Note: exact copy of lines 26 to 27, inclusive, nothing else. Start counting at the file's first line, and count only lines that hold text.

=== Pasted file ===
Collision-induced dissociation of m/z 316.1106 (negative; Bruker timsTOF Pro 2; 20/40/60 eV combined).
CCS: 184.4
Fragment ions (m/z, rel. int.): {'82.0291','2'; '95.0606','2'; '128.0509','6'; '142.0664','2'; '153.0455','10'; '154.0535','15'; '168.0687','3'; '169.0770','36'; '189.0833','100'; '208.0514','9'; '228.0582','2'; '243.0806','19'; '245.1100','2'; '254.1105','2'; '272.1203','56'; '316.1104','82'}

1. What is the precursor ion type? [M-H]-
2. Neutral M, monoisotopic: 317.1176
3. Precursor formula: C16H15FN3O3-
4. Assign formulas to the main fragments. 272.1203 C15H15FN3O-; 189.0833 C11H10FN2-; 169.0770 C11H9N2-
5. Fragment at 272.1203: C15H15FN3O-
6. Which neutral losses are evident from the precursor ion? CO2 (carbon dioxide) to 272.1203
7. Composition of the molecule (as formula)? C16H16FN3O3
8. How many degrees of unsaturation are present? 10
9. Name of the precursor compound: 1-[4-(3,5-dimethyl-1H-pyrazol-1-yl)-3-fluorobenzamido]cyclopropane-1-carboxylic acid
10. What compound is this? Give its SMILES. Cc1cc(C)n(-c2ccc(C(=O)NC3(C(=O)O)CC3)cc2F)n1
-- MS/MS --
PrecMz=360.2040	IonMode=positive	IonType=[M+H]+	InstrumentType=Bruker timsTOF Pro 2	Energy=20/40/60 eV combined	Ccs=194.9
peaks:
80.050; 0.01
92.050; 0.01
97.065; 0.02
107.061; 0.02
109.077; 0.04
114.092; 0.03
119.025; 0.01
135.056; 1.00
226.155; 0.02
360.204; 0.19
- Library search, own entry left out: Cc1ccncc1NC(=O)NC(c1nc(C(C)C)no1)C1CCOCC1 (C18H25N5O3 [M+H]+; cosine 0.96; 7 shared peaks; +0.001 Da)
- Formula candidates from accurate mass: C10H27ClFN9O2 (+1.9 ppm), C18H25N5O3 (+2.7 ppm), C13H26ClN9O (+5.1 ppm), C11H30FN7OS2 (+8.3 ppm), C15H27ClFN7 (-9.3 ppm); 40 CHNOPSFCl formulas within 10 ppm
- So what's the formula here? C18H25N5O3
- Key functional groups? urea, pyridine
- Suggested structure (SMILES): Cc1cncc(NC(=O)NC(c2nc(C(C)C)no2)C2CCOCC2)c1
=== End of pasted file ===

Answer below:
360.204; 0.19
- Library search, own entry left out: Cc1ccncc1NC(=O)NC(c1nc(C(C)C)no1)C1CCOCC1 (C18H25N5O3 [M+H]+; cosine 0.96; 7 shared peaks; +0.001 Da)